Originally, Wakan Tipi was centrally located at the intersection of the roads between the three large Mdewakanton Dakota villages and also at the intersection of the Ho-Chunk, Anishinaabe, and Dakota tribes. According to Dakota elders, the presence of petroglyphs within Wakan Tipi indicates that the cave was a location for council meetings and sacred ceremonies. Elders talked about petroglyphs as “very ancient stories” made by man and spirits that indicate “the power of the place.” While petroglyphs of men, birds, animals, fish, and turtles were recorded within the cave, the largest and most notable petroglyphs within Wakan Tipi were large rattlesnakes that appeared to be pointing to, or moving towards, a common point directly over the widest part of the cave. The snake is an icon of healing, power, and medicine and thus the presence of the carved snake motifs indicate that the cave was likely a place for healing ceremonies.
Furthermore, caves, in and of themselves, are sacred places because they allow one to enter simultaneously into the earth and darkness. Darkness is linked to both birth and death, which in turn are linked to Grandmother Earth. This is why sweat lodges and some vision quests also occur in darkness.
The presence of a spring within Wakan Tipi furthers its importance as a location of healing.
The cave was also of significance to early river travelers and settlers of the area. In the fall of 1766, Jonathan Carver, a self-taught English mapmaker from Connecticut, set out to explore the Upper Mississippi. Carver wrote in his journal:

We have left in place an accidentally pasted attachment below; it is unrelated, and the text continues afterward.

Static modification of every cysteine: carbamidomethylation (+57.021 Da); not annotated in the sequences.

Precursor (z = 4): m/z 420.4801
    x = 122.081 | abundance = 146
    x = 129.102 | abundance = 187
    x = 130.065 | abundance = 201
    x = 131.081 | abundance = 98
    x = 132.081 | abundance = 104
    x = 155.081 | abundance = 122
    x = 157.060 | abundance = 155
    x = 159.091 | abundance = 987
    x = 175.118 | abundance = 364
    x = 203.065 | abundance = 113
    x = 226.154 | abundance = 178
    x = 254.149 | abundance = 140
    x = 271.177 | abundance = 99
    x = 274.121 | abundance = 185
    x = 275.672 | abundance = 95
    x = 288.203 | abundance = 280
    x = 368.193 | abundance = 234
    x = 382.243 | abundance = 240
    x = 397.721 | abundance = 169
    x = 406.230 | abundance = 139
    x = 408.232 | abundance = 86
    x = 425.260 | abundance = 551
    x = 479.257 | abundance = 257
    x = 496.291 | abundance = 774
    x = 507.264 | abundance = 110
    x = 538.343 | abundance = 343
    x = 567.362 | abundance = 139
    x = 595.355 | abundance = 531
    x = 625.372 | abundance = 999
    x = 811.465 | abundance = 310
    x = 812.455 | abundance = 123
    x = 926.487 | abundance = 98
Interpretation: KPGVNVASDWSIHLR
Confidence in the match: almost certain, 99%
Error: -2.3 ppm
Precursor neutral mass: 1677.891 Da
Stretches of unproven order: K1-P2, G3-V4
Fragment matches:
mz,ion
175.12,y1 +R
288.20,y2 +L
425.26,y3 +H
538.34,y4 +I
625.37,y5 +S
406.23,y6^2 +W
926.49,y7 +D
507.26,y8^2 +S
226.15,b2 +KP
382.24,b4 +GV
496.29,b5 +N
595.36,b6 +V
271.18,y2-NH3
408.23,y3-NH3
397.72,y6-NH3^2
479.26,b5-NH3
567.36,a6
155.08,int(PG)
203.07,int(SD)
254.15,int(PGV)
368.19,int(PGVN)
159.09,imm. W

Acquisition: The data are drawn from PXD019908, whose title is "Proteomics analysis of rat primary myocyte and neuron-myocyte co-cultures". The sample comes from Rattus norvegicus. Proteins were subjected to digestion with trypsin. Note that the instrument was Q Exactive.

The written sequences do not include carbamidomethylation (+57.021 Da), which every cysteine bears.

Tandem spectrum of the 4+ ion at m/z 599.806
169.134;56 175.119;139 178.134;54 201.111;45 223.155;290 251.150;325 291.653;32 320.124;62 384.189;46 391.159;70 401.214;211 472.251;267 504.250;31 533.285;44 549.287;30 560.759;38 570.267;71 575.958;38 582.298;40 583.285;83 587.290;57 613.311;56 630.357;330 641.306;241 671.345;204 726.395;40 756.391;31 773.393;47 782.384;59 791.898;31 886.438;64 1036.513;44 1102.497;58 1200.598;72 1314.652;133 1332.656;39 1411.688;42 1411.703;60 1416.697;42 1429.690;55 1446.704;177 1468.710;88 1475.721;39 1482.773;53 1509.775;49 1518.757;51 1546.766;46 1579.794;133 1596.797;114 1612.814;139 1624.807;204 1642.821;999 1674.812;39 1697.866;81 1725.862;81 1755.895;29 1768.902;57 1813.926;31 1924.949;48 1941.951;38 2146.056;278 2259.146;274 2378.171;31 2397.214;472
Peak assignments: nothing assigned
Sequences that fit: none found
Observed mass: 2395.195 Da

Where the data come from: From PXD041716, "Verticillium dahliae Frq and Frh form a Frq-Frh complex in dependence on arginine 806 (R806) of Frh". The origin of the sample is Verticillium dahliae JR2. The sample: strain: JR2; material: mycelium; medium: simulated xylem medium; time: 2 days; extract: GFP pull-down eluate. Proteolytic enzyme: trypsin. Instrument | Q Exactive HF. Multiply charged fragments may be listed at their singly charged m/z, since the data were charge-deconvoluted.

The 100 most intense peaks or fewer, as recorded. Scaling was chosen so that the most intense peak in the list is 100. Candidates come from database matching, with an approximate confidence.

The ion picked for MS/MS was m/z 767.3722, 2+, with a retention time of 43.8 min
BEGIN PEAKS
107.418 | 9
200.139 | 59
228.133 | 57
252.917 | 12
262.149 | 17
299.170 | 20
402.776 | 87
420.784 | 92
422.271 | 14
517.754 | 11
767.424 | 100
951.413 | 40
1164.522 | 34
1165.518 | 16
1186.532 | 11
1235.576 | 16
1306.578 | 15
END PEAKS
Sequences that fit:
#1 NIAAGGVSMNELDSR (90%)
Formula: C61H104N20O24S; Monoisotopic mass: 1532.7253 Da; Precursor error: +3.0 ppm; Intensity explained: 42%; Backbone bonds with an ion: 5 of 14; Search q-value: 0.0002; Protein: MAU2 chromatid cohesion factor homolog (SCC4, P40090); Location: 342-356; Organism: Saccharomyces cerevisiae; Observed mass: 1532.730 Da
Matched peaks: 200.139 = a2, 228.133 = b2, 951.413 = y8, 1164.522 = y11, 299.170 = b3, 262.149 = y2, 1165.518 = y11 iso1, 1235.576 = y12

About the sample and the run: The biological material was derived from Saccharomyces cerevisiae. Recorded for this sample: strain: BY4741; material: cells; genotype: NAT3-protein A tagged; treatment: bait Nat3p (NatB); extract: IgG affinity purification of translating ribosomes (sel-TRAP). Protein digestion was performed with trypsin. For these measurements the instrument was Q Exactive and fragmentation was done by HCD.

“This day we arrived to the great stone cave called … Waukon Teebee, or in English the House of Spirits. This cave I found to be a great curiosity, in a rocky mountain just by the bank of the river.”
Given the cave’s sacredness to Native people, combined with many years of damage and even desecration of the cave, the highest priority was its appropriate and immediate protection. Conversations among tribal, city, federal, and community representatives, concerning future interpretive efforts and issues pertaining to access have been ongoing. And this conversation continues to find new ways of understanding the implications of our storytelling endeavors.
Today, the area has undergone extensive environmental rehabilitation and is a destination for walkers, bird-watchers, and others.
For further information see: